IBPS (PO) Previous Year Exam Paper - 2014 "English" Held on: 19-10-2014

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IBPS CWE (PO/MT) Previous Year Exam Paper - 2014

Subject: English Language

Directions (Q. 1-10): Read the following passage carefully and answer the questions given. Certain words have been given in bold to help you locate them while answering some of the questions.

Today, emerging markets account for more than half of world GDP on the basis of purchasing power, according to the International Monetary Fund (IMF). In the 1990s, it was about a third. In the late 1990s, 30% of countries in the developing world managed to increase their output per person faster than America did, thus achieving what is calIed “catch-up growth”. That catching up was somewhat lackadaisical: the gap closed at just 1.5% a year. Some ofthis was due to slower growth in America; most was not. The most impressive growth was in four ofthe biggest emerging economies: Brazil, Russia, India and China (BRICs). These economies have grown in different ways and for different reasons. The remarkable growth of emerging markets in general and BRICs in particular transformed the global economy in many ways, some wrenching.

Commodity prices particularly soared and the cost of manufacture and labour sank. A growing and vastly more accessible pool of labour in emerging economies played a part in both wage stagnation and rising income inequality in rich ones. Global poverty rates tumbled. Gaping economic imbalances fuelled an era of financial vulnerability and laid the groundwork for global crisis. The shift towards the emerging economies will continue. But its most tumultuous phase seems to have more or less reached its end. Growth rates have dropped. The nature of their growth is in the process of changing, too and its new mode will have fewer direct effects on the rest of the world. The likelihood of growth in other emerging economies having an effect in the near future comparable to that of BRICs in the recent past is low. The emerging giants will grow larger, and their ranks will swell but their tread will no longer shake the Earth as once it did.

After the 1990s there followed ‘convergence with a vengeance’. China’s pivot towards liberalisationand global markets came at a propitious time in terms of politics, business and technology. Rich economies were feeling relaxed about globalisation and current account deficits. America, booming and confident, was not troubled by the growth of Chinese industry or by off-shoring jobs to India. And the technology etc necessary to assemble and maintain complex supply chains were coming into their own, allowing firms to spread their operations between countries and across oceans. The tumbling costs of shipping and communication sparked globalisation’s “second unbundling” (the first was the simple ability to provide consumers in one place with goods from another). As longer supply chains infiltrated and connected places with large and fast-growing working-age populations, enormous quantities of cheap new labourbecame accessible. Advanced economies added about 160m non-farm jobs between 1980 and 2010. In 2007 China’s economy expanded by an eye-popping 14.2%. India managed 10.1 % growth, Russia 8.5% and Brazil 6.1 %. The IMF now reckons there will be slowdown in growth. China will grow by just 7.8% in 2013, India by 5.6% and Russia and Brazil by 2.5%.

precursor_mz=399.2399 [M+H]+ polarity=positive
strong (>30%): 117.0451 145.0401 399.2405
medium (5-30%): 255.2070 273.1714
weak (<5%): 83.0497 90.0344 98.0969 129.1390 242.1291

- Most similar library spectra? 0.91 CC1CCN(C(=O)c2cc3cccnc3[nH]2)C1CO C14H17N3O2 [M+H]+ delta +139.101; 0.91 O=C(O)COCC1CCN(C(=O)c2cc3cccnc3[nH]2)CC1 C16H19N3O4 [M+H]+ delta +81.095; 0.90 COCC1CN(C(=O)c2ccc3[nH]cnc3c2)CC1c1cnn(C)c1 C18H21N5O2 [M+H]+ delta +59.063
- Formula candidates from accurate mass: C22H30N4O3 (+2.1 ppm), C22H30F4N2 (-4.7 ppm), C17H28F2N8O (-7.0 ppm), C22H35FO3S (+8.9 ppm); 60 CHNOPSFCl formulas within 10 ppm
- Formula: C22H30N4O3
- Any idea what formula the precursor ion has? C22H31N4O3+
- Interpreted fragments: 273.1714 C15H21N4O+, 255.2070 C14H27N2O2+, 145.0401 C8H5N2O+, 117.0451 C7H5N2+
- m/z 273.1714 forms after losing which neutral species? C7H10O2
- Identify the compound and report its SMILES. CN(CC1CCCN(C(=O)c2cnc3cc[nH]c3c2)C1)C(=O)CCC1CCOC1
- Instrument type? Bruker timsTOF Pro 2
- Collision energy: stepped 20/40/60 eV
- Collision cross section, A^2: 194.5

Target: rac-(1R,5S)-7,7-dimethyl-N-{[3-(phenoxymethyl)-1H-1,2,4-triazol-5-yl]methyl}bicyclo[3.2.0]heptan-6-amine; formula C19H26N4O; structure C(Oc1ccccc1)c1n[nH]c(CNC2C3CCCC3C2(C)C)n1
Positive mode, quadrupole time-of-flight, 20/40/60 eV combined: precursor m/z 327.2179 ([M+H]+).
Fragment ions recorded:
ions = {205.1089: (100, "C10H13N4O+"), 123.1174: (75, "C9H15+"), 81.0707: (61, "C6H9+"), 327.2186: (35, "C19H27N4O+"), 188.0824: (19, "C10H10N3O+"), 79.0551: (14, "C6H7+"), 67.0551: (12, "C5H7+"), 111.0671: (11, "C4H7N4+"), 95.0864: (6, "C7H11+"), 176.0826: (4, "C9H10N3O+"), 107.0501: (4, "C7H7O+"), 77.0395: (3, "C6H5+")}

Other countries have impressive growth potential. The “Next 11” (N11) includes Bangladesh, Indonesia, Mexico, Nigeria and Turkey. But there are various reasons to think that this N11 cannot have an impact on the same scale as that of the BRICs. The first is that these economies are smaller. The N11 has a population of just over 1.3 billion -less than half that of the BRICs. The second is that the Nil is richer now than the BRICs were back in the day. The third reason that the performance of the BRICs cannot be repeated is the very success of that performance. The world economy is much larger than it used to be - twice as big in real terms as it was in 1992, according to IMF figures. But whether or not the world can build on a remarkable era of growth will depend in large part on whether the new giants tread a path towards greater global co-operation - or stumble, fall and, in times of tumult and in the worst case, fight.

1. According to the passage, which of the following is a reason for the author’s prediction regarding N11 countries?

(1) N11 countries are poorer, have less resources than BRIC countries and do not have much scope to grow.
(2) The size of these countries is too great to fuel a high rate of growth as expected by BRICs countries.
(3) The world economy is so large that the magnitude of growth from these countries will have to be huge to equal the growth of BRICs.
(4) These economies are agricultural and have not opened up their economies yet so their scope of growth is greater than that of BRlCs.
(5) Other than those given as options

2. What is the author’s view of globalisation’s “second unbundling”?

(1) It-proved beneficial since it created a large number of jobs and tremendous growth in cross-border trade.
(2) It disturbed the fragile balance of power among BRIC nations and caused internal strife.
(3) It caused untold damage to America’s economy since it restricted the spread of American farms off-shore.
(4) It proved most beneficial for the agricultural sector, creating huge employment opportunities.
(5) Citizens in advanced countries became much better off than those in emerging economies.

3. Choose the word which is most nearly the SAME in meaning as the word TUMBLING given in bold as used in the passage.

(1) jumbling
(2) confusing
(3) reducing
(4) dilapidated
(5) hurrying